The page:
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Old 11-16-2014, 10:13 PM   #21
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At last count, I have 21 coming for dinner. Brothers, sisters, their spouses, my nieces and nephews and their spouses and kids, my kids and their spouses, my new granddaughter...and several dogs. Fortunately, most of them help out with bringing a dish so all the work doesn't fall on me, but I will do the turkey, mashed potatoes, gravy and dressing. We've been doing it at my house for about 15 years - ever since it became too much for Mom. Mom passed away last December, so I'm glad we are still getting together as a family.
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Old 11-16-2014, 10:51 PM   #22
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We are hosting about 30 of our family (on my wife's side) for T-Day lunch. I have almost everything purchased already. A nice plump 21 pounder is thawing in the fridge right now.

We have hosted the last 3-4 years because our house is most suited to large family gatherings, and I don't have to work so I have time to prep. I have an awesome spreadsheet from the last few years where I take note of how much of everything was consumed so I can fine tune the cooking each year to ensure I have enough of everything but not too much. It also makes buying ingredients a quick task.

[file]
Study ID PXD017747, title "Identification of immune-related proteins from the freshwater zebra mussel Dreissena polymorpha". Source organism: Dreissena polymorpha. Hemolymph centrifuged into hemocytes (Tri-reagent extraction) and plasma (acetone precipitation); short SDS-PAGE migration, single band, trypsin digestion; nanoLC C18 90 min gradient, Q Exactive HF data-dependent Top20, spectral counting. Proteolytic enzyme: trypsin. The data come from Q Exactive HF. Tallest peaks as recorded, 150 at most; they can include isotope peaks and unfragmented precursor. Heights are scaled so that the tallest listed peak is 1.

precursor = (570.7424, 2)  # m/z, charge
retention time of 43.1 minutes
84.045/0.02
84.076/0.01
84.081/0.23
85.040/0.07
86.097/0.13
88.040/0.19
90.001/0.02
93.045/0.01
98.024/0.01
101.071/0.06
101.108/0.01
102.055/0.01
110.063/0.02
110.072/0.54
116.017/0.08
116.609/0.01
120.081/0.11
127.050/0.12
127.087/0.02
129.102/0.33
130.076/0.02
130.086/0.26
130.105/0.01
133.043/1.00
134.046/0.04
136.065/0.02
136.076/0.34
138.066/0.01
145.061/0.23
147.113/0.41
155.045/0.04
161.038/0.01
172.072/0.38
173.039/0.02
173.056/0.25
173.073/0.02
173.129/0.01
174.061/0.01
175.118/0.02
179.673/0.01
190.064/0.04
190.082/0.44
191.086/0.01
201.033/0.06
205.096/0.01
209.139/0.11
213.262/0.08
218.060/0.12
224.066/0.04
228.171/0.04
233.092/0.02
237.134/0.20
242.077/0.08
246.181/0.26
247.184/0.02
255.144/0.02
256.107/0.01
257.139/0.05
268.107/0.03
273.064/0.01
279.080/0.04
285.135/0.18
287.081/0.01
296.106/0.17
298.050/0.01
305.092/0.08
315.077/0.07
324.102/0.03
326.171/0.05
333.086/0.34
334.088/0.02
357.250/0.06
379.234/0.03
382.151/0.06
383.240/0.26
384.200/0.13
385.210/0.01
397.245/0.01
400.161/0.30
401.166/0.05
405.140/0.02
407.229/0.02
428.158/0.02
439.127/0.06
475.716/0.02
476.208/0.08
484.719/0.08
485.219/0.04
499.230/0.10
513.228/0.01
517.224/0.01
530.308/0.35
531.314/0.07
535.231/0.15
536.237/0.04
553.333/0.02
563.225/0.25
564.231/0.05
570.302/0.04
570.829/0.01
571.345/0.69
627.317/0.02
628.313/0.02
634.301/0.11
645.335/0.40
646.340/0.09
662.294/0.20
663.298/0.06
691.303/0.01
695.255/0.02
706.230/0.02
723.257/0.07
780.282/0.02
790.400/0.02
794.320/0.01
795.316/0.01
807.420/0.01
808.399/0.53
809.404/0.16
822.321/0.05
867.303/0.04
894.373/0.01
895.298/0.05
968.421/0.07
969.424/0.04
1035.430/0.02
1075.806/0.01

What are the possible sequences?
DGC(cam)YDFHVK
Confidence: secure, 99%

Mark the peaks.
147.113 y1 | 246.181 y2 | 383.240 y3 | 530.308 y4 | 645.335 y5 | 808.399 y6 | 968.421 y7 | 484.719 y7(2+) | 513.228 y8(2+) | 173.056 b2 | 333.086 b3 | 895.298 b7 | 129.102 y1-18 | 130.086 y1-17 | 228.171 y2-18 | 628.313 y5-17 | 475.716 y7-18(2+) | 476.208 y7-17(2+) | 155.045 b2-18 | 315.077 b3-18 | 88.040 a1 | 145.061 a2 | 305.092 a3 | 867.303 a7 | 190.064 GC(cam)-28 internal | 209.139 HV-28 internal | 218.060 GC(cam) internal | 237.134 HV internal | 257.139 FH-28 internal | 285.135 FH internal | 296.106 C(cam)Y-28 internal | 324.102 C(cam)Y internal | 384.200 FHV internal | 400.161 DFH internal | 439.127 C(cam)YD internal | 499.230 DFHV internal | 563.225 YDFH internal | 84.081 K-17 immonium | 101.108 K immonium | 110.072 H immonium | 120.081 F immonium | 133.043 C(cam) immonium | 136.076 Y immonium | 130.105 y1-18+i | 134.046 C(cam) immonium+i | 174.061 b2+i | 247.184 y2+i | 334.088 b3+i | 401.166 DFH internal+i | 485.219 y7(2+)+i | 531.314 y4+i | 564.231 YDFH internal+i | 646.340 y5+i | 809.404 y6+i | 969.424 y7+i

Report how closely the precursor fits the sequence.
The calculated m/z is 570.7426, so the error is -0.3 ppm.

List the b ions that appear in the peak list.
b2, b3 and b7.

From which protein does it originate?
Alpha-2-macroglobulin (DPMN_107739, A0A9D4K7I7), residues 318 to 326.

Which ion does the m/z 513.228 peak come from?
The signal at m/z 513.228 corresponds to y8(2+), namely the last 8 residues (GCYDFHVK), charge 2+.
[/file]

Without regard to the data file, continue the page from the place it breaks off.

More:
The Friday after Thanksgiving, we are heading out of town for Thanksgiving lunch with my side of the family up in the NC mountains.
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Old 11-17-2014, 04:37 AM   #23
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We are hosting about 30 of our family (on my wife's side) for T-Day lunch. I have almost everything purchased already. A nice plump 21 pounder is thawing in the fridge right now.....
Holy Cow, that's a small turkey for 30 people. Are the 30 family members mostly children or vegan/vegetarians?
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Old 11-17-2014, 08:29 AM   #24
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Kinda sad this year. For the first time, both kids will be out of town having Thanksgiving dinner with their SO's family. So it will just be DW, myself, MIL, FIL, and one very close friend who has no family in the area. Of course we'll be watching all 4 of the kids' dogs, so that will keep things interesting, especially since two of them don't get along very well, and a third has a bad habit of grabbing food off the counter.